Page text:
Sat, May 04, 2019 - Page 2 News List

Taiwan changes designation for foreign workers

Staff writer, with CNA

The government is to change its formal description of blue-collar foreign workers from “foreign laborer” (wailao, 外勞) to “migrant worker” (yigong, 移工) to promote a friendlier, more respectful society, Minister of the Interior Hsu Kuo-yung (徐國勇) said yesterday.

The National Immigration Agency (NIA) decided to make the change out of respect and support for migrant workers, Hsu added.

The new description is to appear in the “Purpose of Residence” field shown on the alien resident certificates (ARC) of migrant workers, Hsu said, as he handed out new ARCs with the new term to several migrant workers during a visit to an I-Mei Foods Co factory in Taoyuan.

While at the factory, Hsu thanked migrant workers from the Philippines, Vietnam, Indonesia and Thailand for their contributions to public infrastructure projects and Taiwan’s aging society.

In Taiwan, some people view the Chinese term “wailao” as condescending, while the term “yigong” is seen as being more neutral.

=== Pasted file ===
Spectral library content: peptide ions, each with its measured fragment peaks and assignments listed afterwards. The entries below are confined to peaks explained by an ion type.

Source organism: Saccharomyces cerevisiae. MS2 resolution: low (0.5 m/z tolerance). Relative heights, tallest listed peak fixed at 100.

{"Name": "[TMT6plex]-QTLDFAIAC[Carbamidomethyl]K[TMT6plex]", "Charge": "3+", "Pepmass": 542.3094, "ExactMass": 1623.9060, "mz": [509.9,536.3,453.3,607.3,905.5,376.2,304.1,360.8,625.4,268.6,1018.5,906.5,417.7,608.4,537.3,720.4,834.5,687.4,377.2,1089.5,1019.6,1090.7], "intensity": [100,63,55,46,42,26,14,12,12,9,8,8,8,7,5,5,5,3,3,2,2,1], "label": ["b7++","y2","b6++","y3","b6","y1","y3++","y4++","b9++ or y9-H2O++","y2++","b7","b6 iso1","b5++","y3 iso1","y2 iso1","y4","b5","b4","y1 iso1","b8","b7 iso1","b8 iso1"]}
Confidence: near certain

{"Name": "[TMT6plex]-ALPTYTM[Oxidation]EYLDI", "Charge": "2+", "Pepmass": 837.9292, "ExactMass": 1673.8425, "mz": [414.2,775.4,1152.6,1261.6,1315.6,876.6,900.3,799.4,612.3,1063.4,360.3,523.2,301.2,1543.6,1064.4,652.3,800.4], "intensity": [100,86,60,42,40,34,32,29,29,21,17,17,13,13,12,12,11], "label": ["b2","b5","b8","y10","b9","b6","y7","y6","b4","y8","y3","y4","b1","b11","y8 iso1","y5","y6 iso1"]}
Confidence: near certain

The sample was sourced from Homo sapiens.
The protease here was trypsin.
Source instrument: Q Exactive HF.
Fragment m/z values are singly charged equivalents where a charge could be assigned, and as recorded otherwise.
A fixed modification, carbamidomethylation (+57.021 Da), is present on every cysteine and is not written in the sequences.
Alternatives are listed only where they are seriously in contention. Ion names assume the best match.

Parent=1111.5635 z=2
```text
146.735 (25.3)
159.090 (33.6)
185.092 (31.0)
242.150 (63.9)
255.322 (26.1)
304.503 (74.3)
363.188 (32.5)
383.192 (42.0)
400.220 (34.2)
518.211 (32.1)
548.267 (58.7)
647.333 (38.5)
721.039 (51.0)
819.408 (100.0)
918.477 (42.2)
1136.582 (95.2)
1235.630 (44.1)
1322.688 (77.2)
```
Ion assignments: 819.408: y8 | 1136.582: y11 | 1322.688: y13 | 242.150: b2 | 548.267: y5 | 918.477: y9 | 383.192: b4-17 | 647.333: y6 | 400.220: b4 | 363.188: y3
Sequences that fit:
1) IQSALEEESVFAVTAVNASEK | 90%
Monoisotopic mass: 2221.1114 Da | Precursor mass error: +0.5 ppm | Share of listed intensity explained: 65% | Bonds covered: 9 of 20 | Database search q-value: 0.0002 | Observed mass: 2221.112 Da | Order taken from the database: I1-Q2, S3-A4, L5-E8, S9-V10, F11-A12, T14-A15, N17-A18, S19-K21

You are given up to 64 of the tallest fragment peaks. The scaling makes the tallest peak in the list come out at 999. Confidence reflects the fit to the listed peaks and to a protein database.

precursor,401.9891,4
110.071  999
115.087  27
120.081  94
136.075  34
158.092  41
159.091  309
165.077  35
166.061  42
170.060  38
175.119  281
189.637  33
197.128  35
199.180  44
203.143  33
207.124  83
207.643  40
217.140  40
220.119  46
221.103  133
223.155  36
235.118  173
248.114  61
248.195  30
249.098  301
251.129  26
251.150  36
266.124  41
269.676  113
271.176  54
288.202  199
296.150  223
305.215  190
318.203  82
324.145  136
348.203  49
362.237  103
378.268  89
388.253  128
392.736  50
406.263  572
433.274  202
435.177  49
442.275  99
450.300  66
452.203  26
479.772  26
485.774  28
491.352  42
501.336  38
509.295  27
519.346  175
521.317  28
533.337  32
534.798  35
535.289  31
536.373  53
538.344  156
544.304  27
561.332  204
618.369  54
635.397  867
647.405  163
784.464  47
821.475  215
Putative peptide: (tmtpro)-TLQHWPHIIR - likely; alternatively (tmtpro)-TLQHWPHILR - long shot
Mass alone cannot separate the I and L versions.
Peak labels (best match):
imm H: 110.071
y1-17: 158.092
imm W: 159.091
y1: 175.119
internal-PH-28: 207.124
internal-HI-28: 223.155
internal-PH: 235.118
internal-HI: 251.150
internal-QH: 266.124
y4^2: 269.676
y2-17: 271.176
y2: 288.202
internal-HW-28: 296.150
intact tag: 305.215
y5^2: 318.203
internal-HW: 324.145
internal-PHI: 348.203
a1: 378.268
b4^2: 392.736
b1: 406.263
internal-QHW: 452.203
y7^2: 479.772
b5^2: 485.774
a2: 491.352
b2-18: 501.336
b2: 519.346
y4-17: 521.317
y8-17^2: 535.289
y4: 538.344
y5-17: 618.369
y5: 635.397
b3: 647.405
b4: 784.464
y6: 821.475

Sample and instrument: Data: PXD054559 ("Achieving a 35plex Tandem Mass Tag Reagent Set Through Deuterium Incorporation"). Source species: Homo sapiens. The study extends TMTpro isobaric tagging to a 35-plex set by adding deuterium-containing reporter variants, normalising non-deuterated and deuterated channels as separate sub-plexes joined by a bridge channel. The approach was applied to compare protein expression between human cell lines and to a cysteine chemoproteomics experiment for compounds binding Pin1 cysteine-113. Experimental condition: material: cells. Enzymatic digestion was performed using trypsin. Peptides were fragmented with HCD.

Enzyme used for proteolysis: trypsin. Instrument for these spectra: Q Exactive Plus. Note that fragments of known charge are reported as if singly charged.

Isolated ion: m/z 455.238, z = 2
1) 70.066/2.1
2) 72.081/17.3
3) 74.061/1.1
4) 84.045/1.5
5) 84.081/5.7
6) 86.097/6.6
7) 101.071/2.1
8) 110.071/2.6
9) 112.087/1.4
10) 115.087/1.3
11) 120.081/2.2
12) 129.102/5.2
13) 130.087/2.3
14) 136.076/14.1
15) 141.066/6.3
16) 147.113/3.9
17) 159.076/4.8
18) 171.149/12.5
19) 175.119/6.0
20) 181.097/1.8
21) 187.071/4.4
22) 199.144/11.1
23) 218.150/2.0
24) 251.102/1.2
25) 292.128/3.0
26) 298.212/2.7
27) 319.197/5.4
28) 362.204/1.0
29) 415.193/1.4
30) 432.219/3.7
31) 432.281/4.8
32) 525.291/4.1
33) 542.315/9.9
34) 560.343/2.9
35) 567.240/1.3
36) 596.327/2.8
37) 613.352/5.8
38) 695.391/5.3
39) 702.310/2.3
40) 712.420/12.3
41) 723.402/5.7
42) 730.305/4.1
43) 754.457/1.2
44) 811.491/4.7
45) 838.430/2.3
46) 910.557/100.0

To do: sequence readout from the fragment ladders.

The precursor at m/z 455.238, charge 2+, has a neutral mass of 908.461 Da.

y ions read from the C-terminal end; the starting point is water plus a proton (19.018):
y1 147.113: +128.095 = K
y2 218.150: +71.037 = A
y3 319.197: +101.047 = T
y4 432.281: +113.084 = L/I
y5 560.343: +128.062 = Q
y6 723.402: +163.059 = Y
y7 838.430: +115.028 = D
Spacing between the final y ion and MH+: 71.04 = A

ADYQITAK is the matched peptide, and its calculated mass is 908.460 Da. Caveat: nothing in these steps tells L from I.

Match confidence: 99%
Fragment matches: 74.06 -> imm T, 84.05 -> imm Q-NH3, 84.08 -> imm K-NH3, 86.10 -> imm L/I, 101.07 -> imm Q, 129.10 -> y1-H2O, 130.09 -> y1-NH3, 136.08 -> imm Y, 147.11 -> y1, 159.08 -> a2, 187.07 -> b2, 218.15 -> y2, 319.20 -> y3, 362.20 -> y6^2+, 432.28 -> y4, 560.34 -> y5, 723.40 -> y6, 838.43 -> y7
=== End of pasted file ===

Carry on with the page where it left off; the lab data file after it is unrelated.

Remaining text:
Wailao is a term associated with racial discrimination and classism, National Taiwan University sociology professor Lan Pei-chia (藍佩嘉) said in an article published in 2005 titled “Racial discrimination rhetoric” (種族歧視修辭學).

Taiwanese use the term to describe workers from developing Southeast Asian countries, while using a more respectful term, “foreign national person” (waiji renshi, 外籍人士), to describe white-collar workers from Western and developed countries, Lan wrote.

Hsu said he hoped that the NIA’s initiative would encourage people to use friendlier language when referring to expatriates working in Taiwan and to create a more respectful and accommodating atmosphere for them.

There are more than 700,000 migrant workers in Taiwan, including 110,000 in Taoyuan, making the city the biggest employer of foreign workers, NIA data showed.

Old ARCs, which have a validity of up to three years, will be gradually replaced with the new version as they expire, the NIA said.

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